Camelot Theatre is aiming for the fences — or perhaps the rooftops — this holiday season with its first production of the classic musical "Mary Poppins."
"You can only see 'White Christmas' so many times," says Dann Hauser, Camelot Theatre's executive director. "We sent out about 10,000 emails and asked our patrons what they wanted to see. Camelot is known for its musicals, especially during the holidays. It's a better show for us if we get the whole family together."
The magic begins as Bert, a chimney sweep, invites the audience into the world of London in 1910 — and into the dysfunctional home of the Banks family. The children, young Jane and Michael, have sent another nanny packing. She dismisses the children as spoiled and misbehaved. With a workaholic father and a distracted mother, the children have long gone without strong forces in their lives.
When Mary Poppins arrives on their doorstep, she uses a combination of magic and common sense to teach the family how to value each other. Her transformative influence goes beyond the children. Even the grown-ups learn a lesson or two from the nanny who advises that "Anything can happen if you let it."
This high-flying musical — based on the stories of author P.L. Travers and the 1964 Walt Disney film "Mary Poppins" and with music and lyrics by the Sherman Brothers, additional music and lyrics by George Stiles and Anthony Drewe, and script by Julian Fellowes — originally opened in 2004 in London's West End and won two Olivier Awards. A Broadway production with a near-identical creative team opened in 2006 and received seven Tony Award nominations, including best musical and winning for best scenic design.
The show will preview Thursday, Nov. 30, open Friday, Dec. 1, and run through Dec. 31 at Camelot Theatre, 101 Talent Ave., Talent. Evening performances are at 8 p.m. and Saturday or Sunday matinees are at 2 p.m. Tickets for the Nov. 30 preview are $18. All other tickets are $29 or $36. Tickets and information available at camelottheatre.org or 541-535-5250. The box office is open from noon to 5 p.m. Monday through Saturday and one hour before performances..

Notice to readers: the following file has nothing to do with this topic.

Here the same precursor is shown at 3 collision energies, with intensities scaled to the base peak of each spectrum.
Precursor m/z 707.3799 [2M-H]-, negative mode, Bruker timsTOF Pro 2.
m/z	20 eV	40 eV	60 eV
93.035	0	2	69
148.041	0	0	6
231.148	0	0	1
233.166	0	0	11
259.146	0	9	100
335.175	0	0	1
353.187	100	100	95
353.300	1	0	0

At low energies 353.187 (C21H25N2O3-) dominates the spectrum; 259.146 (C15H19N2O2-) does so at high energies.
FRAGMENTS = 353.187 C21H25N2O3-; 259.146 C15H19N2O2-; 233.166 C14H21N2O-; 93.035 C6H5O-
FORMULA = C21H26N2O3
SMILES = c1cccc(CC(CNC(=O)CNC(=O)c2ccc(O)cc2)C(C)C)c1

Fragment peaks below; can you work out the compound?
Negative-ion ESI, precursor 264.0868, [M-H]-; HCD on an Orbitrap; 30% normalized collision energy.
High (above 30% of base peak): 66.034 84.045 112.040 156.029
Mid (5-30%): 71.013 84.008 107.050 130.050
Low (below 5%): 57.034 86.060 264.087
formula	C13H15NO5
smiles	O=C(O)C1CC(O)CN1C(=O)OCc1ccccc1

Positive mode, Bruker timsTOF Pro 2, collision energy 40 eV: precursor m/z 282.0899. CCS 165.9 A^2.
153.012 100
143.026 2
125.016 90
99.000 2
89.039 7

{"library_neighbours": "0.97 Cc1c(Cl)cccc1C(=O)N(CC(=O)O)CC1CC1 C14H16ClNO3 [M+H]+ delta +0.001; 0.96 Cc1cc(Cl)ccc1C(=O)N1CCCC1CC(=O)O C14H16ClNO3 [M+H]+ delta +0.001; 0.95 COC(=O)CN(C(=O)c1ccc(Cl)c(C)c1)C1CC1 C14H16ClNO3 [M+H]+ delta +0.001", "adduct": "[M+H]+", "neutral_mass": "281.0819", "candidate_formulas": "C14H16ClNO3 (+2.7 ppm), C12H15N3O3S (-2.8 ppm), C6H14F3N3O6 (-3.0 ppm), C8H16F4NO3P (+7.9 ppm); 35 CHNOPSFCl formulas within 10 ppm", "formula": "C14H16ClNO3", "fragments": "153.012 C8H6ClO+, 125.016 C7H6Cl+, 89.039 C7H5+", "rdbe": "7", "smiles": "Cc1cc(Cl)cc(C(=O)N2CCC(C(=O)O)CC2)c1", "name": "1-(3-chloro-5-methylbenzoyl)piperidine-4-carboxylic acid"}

Full of rooftop dance numbers, magical illusions such as Poppins' flying umbrella and a flying car, "Mary Poppins" is not an easy musical to bring to life.
“We had a hard time making Mary fly," he says. "We had to do it through graphics. We had the same problem making the car fly in our production of “Chitty Chitty Bang Bang.” Our stage team will use a range of technology to make audiences feel Mary flying onto the stage."
Director Roy Von Rains gives a similar nod to the backstage team.
“The technical elements have been the biggest challenges," he says. "We’re doing a lot with the chimney sweeps and some visual tricks as Mary pulls props out of her carpet bag. I have a great technical crew working on this production.”
Von Rains also credits the costume designs with bringing the show its magic.
"The costumes are an incredible challenge," he says. "While Mary is in a park, she transforms statues immediately into life."
Costume designer Addie Hall works at the Oregon Shakespeare Festival and has several movies to her credit, including “Mona Lisa Smile” with Julia Roberts.
Newcomer Stephani Potter debuts in the title role of "Mary Poppins." Look for her booming voice in such unforgettable songs as "Chim Chim Cher-ee," "A Spoonful of Sugar," "Feed the Birds," "Step in Time" and the classic "Supercalifragilisticexpialidocious," among all the others.
"Her talent for dancing, singing and acting has a fearless quality," Von Rains says. "She's made my job so much easier. She's practically perfect in every way."
The cast also features some children from the theater's Musical Conservatory summer program.
Dean Cropper and Ava Code play the Bankses children, and others include Link Baldwin, Magill Echo, Mason Hill, Will Ransom, Alanah Rilatos, Jonah Santana and Elena Schmeling.
Rigo Jimenez returns to Camelot as Burt, the chimney sweep. The role of George Banks is played by Erik Connolly and Jon Oles, and Kelly Jean Hammond plays Winifred Banks.
Set design is by Nicholas Hewitt, lighting is by Bart Grady and video and sound are by Brian O'Connor. Musical direction is by Karl Iverson, and choreography is by Sarah Gore.
While Von Rains is clearly enthusiastic about all the elements of the play, ultimately, he says, it's the timelessness of the story of Mary Poppins that makes the musical.
"My thoughts go to the heart of the story," he says. "It’s about bringing a family back together. My favorite part is the family. It was a family that was fractured. The real magic is how the Banks family transforms over the course of the play. That's what is truly important.”